13:38 09 April 2010
As another year of excitement at the races unfolds, take a look at the darker side of gambling in the underworld of game and race fixing.
There have been numerous horse racing and football scandals over the years, as well as the Hansie Cronje affair in cricket.
Here we take a look at 10 of the most notorious in history:
South African Cronje, 32, was banned for life for match fixing in 2000. He had bartered with a bemused Nasser Hussain to make a game of the rain-ruined Centurion Park Test. His gesture to forfeit an innings was hailed as a PR masterstoke. But a backhander of £5,000 and a leather jacket from a bookie had motivated him. He later died in 2002 in a plane crash.
Three Malaysians fronted an illegal Far East gambling syndicate. They targeted Premiership football with a multi-million pound betting scam consisting of lots of strange bets and were jailed for 12 years in 1999. They were caught about to tamper with the floodlights at Charlton Athletic during a Monday night match.
In 1998, amateur jockey Angel Jacobs was unmasked for being an ex-professional. He received a 10-year worldwide ban for the 21 rides he took.
Two-year-old racehorse Flockton Grey romped home by 20 lengths at Leicester in 1982 and the bookies had to stump up £200,000 in winning bets. Later investigators discovered the horse was a seasoned three-year-old called Good Hand.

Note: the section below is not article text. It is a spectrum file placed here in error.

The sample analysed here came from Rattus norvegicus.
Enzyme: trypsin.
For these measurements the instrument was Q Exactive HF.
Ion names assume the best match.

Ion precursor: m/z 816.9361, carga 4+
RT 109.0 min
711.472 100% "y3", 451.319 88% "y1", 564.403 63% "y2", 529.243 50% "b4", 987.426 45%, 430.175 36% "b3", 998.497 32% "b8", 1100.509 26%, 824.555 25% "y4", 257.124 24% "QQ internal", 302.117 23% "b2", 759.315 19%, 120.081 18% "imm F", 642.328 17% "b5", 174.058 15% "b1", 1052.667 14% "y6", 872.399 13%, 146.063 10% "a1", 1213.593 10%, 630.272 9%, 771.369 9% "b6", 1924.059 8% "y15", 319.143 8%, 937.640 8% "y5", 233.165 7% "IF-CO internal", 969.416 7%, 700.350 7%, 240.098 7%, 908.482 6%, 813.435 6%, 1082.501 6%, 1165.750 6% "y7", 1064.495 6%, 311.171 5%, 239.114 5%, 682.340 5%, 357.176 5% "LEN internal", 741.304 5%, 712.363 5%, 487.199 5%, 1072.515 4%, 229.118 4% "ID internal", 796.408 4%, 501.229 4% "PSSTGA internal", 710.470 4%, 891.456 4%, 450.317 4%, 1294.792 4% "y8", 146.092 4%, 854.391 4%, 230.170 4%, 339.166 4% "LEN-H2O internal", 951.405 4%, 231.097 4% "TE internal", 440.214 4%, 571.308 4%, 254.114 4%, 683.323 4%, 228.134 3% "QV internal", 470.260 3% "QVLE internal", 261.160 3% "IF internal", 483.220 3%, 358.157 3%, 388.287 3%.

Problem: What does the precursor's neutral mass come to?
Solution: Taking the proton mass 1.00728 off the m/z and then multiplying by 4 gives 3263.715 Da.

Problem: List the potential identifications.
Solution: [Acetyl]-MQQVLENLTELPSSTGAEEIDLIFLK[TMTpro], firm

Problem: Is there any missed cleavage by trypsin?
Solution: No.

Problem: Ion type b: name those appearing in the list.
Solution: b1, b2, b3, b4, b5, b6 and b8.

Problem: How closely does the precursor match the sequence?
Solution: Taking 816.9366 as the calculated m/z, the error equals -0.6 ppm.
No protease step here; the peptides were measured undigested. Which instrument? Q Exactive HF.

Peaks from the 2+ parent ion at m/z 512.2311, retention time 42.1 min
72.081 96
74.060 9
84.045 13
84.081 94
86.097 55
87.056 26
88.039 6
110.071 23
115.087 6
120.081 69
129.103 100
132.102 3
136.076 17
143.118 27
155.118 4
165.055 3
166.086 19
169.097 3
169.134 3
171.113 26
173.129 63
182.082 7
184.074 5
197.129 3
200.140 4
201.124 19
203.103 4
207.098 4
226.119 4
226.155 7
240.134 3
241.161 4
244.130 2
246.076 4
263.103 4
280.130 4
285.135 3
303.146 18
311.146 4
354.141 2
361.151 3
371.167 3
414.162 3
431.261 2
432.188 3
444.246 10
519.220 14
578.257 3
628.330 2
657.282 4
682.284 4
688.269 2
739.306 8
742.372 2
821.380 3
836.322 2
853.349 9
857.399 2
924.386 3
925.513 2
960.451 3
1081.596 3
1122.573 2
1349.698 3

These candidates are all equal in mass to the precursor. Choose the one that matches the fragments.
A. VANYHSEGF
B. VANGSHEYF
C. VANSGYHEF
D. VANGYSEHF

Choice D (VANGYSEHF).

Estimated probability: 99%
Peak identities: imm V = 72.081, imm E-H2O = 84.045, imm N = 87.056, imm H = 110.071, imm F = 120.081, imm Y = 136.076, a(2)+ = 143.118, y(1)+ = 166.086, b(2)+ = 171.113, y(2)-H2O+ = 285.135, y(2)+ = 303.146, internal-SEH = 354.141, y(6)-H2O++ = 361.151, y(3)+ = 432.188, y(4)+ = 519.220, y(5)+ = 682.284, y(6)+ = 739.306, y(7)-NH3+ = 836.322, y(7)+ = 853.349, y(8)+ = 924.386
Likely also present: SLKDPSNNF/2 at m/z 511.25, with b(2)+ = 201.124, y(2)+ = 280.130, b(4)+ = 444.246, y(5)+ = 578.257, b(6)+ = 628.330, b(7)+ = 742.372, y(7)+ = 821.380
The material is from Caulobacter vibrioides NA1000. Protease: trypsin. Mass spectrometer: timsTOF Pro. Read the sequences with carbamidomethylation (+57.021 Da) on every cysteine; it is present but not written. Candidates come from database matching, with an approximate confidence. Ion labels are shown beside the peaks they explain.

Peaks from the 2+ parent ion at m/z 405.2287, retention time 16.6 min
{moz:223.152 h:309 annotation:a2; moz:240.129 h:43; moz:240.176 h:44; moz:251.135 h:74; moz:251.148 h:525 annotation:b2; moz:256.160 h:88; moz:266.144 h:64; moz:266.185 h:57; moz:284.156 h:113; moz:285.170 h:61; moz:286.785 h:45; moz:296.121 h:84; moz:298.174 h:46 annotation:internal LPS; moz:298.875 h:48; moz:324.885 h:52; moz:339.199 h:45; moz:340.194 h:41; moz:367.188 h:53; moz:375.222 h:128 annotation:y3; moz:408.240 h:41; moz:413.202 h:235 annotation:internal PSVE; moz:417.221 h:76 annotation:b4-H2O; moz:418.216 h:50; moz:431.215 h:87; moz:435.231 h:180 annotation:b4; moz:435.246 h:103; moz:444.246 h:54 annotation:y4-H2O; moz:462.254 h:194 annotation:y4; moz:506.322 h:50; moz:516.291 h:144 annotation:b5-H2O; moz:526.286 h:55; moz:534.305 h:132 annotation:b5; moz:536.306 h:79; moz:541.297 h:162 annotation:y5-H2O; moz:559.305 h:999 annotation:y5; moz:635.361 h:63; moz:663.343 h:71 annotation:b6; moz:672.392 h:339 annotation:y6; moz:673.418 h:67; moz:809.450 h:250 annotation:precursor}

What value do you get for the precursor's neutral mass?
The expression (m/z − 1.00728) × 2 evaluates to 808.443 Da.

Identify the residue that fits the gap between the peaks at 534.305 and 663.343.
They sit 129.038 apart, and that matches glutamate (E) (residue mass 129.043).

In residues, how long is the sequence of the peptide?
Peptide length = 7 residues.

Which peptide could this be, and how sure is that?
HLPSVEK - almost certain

Permit trainer Anthony Collins declared Gay Future to run in a novice hurdle at Cartmel on August Bank Holiday Monday 1974. On the morning of the race, he was backed in doubles and trebles around the country. However, the other two horses that were being bet upon were declared non-runners. All the bets went onto Gay Future who won by 15 lengths at 10-1.
In the Money
This horse won Hatherleigh Selling Handicap Hurdle at Newton Abbot in 1978, by 20 lengths at a well-backed 8-1. However, the horse running in the race was really Cobbler's March, a five-time winner.
Francasals 10-1 win in the Spa Selling Stakes at Bath July 1953 was set up as a scam to make five men £1m in bets. The conspirators replaced the moderate French horse Francasal with a better horse called Santa Amaro.
In 1965, ex-England internationals Tony Kay and Peter Swan and their Sheffield Wednesday team-mate David Layne were given life bans, jailed for four months and fined £150 for match fixing.
Lord George Bentinck exposed that this four-year-old horse won the 1844 Derby, a race for three-year-olds only. The case was a landmark in the fight against horse racing corruption.
Robert Hoyzer, 26, was sent to jail for two years and five months in Germany after admitting taking money to award unwarranted free kicks and penalties.
Source: The Mirror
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